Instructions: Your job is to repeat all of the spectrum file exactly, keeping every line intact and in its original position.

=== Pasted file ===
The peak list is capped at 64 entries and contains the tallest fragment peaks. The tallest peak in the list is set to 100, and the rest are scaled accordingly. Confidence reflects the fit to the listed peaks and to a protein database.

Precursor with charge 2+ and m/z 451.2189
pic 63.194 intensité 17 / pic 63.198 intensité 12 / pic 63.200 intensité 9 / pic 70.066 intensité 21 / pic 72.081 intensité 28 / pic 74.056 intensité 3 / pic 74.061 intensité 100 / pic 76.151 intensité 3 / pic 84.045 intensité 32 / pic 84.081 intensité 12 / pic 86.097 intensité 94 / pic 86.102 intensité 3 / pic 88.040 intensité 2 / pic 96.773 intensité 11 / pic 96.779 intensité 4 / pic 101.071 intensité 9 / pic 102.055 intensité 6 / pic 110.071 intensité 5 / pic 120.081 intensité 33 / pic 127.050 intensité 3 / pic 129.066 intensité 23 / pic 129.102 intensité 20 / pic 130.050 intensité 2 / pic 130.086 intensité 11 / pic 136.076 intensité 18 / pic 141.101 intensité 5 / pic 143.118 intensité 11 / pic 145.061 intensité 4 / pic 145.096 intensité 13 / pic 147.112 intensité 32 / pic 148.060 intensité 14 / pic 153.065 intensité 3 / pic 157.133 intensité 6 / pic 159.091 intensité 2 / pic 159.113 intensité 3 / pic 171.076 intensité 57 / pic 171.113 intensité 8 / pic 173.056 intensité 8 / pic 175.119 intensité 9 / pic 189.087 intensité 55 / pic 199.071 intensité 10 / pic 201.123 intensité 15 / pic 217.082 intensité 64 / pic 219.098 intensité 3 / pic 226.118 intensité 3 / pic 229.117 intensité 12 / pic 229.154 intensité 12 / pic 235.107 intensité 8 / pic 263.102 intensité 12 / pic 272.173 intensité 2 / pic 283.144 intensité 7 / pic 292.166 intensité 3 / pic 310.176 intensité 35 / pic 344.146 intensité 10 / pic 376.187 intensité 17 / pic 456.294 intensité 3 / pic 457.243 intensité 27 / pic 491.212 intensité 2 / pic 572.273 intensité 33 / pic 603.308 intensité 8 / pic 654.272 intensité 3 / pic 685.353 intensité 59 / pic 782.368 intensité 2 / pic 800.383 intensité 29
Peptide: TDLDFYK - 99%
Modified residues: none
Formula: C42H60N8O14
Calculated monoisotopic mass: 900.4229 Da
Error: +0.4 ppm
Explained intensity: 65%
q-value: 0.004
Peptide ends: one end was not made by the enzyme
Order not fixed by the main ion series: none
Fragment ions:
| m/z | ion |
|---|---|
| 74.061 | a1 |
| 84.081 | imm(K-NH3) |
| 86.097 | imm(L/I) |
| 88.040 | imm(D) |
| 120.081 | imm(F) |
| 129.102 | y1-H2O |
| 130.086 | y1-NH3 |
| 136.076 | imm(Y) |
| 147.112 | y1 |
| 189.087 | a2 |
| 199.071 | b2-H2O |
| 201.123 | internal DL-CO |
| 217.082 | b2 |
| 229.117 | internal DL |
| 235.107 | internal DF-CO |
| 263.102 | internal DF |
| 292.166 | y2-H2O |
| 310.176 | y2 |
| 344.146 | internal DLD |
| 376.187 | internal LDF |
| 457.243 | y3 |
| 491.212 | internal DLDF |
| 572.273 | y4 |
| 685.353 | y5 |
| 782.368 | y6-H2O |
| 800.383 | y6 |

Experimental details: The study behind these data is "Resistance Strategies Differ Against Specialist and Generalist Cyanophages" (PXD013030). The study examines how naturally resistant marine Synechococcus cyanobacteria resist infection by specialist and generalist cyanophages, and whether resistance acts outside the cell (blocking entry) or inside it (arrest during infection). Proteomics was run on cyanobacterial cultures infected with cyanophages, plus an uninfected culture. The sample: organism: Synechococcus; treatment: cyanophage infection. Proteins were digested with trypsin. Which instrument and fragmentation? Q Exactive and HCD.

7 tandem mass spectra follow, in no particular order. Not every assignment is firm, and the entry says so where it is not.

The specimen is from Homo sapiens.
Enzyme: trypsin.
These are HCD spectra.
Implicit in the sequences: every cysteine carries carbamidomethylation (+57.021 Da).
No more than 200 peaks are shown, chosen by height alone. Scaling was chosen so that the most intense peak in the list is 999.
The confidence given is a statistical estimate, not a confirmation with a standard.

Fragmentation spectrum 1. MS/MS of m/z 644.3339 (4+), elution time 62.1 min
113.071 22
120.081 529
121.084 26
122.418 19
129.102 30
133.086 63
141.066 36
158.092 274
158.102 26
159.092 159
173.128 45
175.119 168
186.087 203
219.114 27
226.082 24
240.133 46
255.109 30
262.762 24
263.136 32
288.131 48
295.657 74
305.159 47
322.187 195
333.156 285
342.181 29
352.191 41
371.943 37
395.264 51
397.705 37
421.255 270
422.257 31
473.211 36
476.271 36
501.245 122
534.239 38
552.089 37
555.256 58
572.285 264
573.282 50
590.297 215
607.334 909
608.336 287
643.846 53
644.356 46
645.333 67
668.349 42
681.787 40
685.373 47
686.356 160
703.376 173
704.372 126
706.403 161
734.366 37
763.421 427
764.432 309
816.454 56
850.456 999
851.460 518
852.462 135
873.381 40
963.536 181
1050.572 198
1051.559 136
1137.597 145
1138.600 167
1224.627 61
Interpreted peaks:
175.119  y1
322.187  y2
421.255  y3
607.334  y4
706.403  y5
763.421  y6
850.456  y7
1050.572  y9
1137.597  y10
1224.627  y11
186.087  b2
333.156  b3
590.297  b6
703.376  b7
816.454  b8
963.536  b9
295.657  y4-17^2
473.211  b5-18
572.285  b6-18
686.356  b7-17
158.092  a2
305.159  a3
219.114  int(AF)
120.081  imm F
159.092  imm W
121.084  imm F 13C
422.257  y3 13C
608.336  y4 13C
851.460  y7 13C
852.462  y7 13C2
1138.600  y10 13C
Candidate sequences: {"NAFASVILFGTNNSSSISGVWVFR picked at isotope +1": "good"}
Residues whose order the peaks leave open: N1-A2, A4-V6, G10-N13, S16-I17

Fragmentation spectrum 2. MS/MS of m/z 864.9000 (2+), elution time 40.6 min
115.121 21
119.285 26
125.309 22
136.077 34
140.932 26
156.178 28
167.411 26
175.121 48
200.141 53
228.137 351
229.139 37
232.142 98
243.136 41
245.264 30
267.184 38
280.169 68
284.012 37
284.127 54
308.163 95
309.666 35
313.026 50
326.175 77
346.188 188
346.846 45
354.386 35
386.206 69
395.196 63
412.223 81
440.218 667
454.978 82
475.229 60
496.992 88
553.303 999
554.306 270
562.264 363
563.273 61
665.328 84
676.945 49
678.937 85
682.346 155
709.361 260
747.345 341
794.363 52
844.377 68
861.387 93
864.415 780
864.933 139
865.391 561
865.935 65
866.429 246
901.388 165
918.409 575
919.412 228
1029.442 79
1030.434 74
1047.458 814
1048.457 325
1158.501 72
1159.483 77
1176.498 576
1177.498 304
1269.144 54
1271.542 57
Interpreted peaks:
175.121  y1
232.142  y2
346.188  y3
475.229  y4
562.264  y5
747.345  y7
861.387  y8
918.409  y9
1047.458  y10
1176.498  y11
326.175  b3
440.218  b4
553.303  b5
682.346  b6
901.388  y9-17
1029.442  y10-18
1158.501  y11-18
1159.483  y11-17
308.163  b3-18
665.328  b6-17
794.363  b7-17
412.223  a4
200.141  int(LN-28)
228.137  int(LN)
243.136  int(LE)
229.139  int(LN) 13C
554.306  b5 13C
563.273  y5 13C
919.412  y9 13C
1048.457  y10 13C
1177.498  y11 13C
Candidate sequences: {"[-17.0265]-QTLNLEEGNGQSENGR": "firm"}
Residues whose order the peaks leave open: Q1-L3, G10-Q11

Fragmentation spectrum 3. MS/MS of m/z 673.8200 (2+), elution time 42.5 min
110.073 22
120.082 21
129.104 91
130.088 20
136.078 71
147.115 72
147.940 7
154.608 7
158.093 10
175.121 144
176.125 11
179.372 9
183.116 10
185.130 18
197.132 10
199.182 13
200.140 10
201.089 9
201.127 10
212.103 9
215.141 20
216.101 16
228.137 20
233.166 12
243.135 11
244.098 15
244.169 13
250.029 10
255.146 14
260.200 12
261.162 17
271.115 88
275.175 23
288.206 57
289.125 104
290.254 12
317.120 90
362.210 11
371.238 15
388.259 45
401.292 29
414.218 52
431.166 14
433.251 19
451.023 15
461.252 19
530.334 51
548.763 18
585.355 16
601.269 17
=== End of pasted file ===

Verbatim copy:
The peak list is capped at 64 entries and contains the tallest fragment peaks. The tallest peak in the list is set to 100, and the rest are scaled accordingly. Confidence reflects the fit to the listed peaks and to a protein database.

Precursor with charge 2+ and m/z 451.2189
pic 63.194 intensité 17 / pic 63.198 intensité 12 / pic 63.200 intensité 9 / pic 70.066 intensité 21 / pic 72.081 intensité 28 / pic 74.056 intensité 3 / pic 74.061 intensité 100 / pic 76.151 intensité 3 / pic 84.045 intensité 32 / pic 84.081 intensité 12 / pic 86.097 intensité 94 / pic 86.102 intensité 3 / pic 88.040 intensité 2 / pic 96.773 intensité 11 / pic 96.779 intensité 4 / pic 101.071 intensité 9 / pic 102.055 intensité 6 / pic 110.071 intensité 5 / pic 120.081 intensité 33 / pic 127.050 intensité 3 / pic 129.066 intensité 23 / pic 129.102 intensité 20 / pic 130.050 intensité 2 / pic 130.086 intensité 11 / pic 136.076 intensité 18 / pic 141.101 intensité 5 / pic 143.118 intensité 11 / pic 145.061 intensité 4 / pic 145.096 intensité 13 / pic 147.112 intensité 32 / pic 148.060 intensité 14 / pic 153.065 intensité 3 / pic 157.133 intensité 6 / pic 159.091 intensité 2 / pic 159.113 intensité 3 / pic 171.076 intensité 57 / pic 171.113 intensité 8 / pic 173.056 intensité 8 / pic 175.119 intensité 9 / pic 189.087 intensité 55 / pic 199.071 intensité 10 / pic 201.123 intensité 15 / pic 217.082 intensité 64 / pic 219.098 intensité 3 / pic 226.118 intensité 3 / pic 229.117 intensité 12 / pic 229.154 intensité 12 / pic 235.107 intensité 8 / pic 263.102 intensité 12 / pic 272.173 intensité 2 / pic 283.144 intensité 7 / pic 292.166 intensité 3 / pic 310.176 intensité 35 / pic 344.146 intensité 10 / pic 376.187 intensité 17 / pic 456.294 intensité 3 / pic 457.243 intensité 27 / pic 491.212 intensité 2 / pic 572.273 intensité 33 / pic 603.308 intensité 8 / pic 654.272 intensité 3 / pic 685.353 intensité 59 / pic 782.368 intensité 2 / pic 800.383 intensité 29
Peptide: TDLDFYK - 99%
Modified residues: none
Formula: C42H60N8O14
Calculated monoisotopic mass: 900.4229 Da
Error: +0.4 ppm
Explained intensity: 65%
q-value: 0.004
Peptide ends: one end was not made by the enzyme
Order not fixed by the main ion series: none
Fragment ions:
| m/z | ion |
|---|---|
| 74.061 | a1 |
| 84.081 | imm(K-NH3) |
| 86.097 | imm(L/I) |
| 88.040 | imm(D) |
| 120.081 | imm(F) |
| 129.102 | y1-H2O |
| 130.086 | y1-NH3 |
| 136.076 | imm(Y) |
| 147.112 | y1 |
| 189.087 | a2 |
| 199.071 | b2-H2O |
| 201.123 | internal DL-CO |
| 217.082 | b2 |
| 229.117 | internal DL |
| 235.107 | internal DF-CO |
| 263.102 | internal DF |
| 292.166 | y2-H2O |
| 310.176 | y2 |
| 344.146 | internal DLD |
| 376.187 | internal LDF |
| 457.243 | y3 |
| 491.212 | internal DLDF |
| 572.273 | y4 |
| 685.353 | y5 |
| 782.368 | y6-H2O |
| 800.383 | y6 |

Experimental details: The study behind these data is "Resistance Strategies Differ Against Specialist and Generalist Cyanophages" (PXD013030). The study examines how naturally resistant marine Synechococcus cyanobacteria resist infection by specialist and generalist cyanophages, and whether resistance acts outside the cell (blocking entry) or inside it (arrest during infection). Proteomics was run on cyanobacterial cultures infected with cyanophages, plus an uninfected culture. The sample: organism: Synechococcus; treatment: cyanophage infection. Proteins were digested with trypsin. Which instrument and fragmentation? Q Exactive and HCD.

7 tandem mass spectra follow, in no particular order. Not every assignment is firm, and the entry says so where it is not.

The specimen is from Homo sapiens.
Enzyme: trypsin.
These are HCD spectra.
Implicit in the sequences: every cysteine carries carbamidomethylation (+57.021 Da).
No more than 200 peaks are shown, chosen by height alone. Scaling was chosen so that the most intense peak in the list is 999.
The confidence given is a statistical estimate, not a confirmation with a standard.

Fragmentation spectrum 1. MS/MS of m/z 644.3339 (4+), elution time 62.1 min
113.071 22
120.081 529
121.084 26
122.418 19
129.102 30
133.086 63
141.066 36
158.092 274
158.102 26
159.092 159
173.128 45
175.119 168
186.087 203
219.114 27
226.082 24
240.133 46
255.109 30
262.762 24
263.136 32
288.131 48
295.657 74
305.159 47
322.187 195
333.156 285
342.181 29
352.191 41
371.943 37
395.264 51
397.705 37
421.255 270
422.257 31
473.211 36
476.271 36
501.245 122
534.239 38
552.089 37
555.256 58
572.285 264
573.282 50
590.297 215
607.334 909
608.336 287
643.846 53
644.356 46
645.333 67
668.349 42
681.787 40
685.373 47
686.356 160
703.376 173
704.372 126
706.403 161
734.366 37
763.421 427
764.432 309
816.454 56
850.456 999
851.460 518
852.462 135
873.381 40
963.536 181
1050.572 198
1051.559 136
1137.597 145
1138.600 167
1224.627 61
Interpreted peaks:
175.119  y1
322.187  y2
421.255  y3
607.334  y4
706.403  y5
763.421  y6
850.456  y7
1050.572  y9
1137.597  y10
1224.627  y11
186.087  b2
333.156  b3
590.297  b6
703.376  b7
816.454  b8
963.536  b9
295.657  y4-17^2
473.211  b5-18
572.285  b6-18
686.356  b7-17
158.092  a2
305.159  a3
219.114  int(AF)
120.081  imm F
159.092  imm W
121.084  imm F 13C
422.257  y3 13C
608.336  y4 13C
851.460  y7 13C
852.462  y7 13C2
1138.600  y10 13C
Candidate sequences: {"NAFASVILFGTNNSSSISGVWVFR picked at isotope +1": "good"}
Residues whose order the peaks leave open: N1-A2, A4-V6, G10-N13, S16-I17

Fragmentation spectrum 2. MS/MS of m/z 864.9000 (2+), elution time 40.6 min
115.121 21
119.285 26
125.309 22
136.077 34
140.932 26
156.178 28
167.411 26
175.121 48
200.141 53
228.137 351
229.139 37
232.142 98
243.136 41
245.264 30
267.184 38
280.169 68
284.012 37
284.127 54
308.163 95
309.666 35
313.026 50
326.175 77
346.188 188
346.846 45
354.386 35
386.206 69
395.196 63
412.223 81
440.218 667
454.978 82
475.229 60
496.992 88
553.303 999
554.306 270
562.264 363
563.273 61
665.328 84
676.945 49
678.937 85
682.346 155
709.361 260
747.345 341
794.363 52
844.377 68
861.387 93
864.415 780
864.933 139
865.391 561
865.935 65
866.429 246
901.388 165
918.409 575
919.412 228
1029.442 79
1030.434 74
1047.458 814
1048.457 325
1158.501 72
1159.483 77
1176.498 576
1177.498 304
1269.144 54
1271.542 57
Interpreted peaks:
175.121  y1
232.142  y2
346.188  y3
475.229  y4
562.264  y5
747.345  y7
861.387  y8
918.409  y9
1047.458  y10
1176.498  y11
326.175  b3
440.218  b4
553.303  b5
682.346  b6
901.388  y9-17
1029.442  y10-18
1158.501  y11-18
1159.483  y11-17
308.163  b3-18
665.328  b6-17
794.363  b7-17
412.223  a4
200.141  int(LN-28)
228.137  int(LN)
243.136  int(LE)
229.139  int(LN) 13C
554.306  b5 13C
563.273  y5 13C
919.412  y9 13C
1048.457  y10 13C
1177.498  y11 13C
Candidate sequences: {"[-17.0265]-QTLNLEEGNGQSENGR": "firm"}
Residues whose order the peaks leave open: Q1-L3, G10-Q11

Fragmentation spectrum 3. MS/MS of m/z 673.8200 (2+), elution time 42.5 min
110.073 22
120.082 21
129.104 91
130.088 20
136.078 71
147.115 72
147.940 7
154.608 7
158.093 10
175.121 144
176.125 11
179.372 9
183.116 10
185.130 18
197.132 10
199.182 13
200.140 10
201.089 9
201.127 10
212.103 9
215.141 20
216.101 16
228.137 20
233.166 12
243.135 11
244.098 15
244.169 13
250.029 10
255.146 14
260.200 12
261.162 17
271.115 88
275.175 23
288.206 57
289.125 104
290.254 12
317.120 90
362.210 11
371.238 15
388.259 45
401.292 29
414.218 52
431.166 14
433.251 19
451.023 15
461.252 19
530.334 51
548.763 18
585.355 16
601.269 17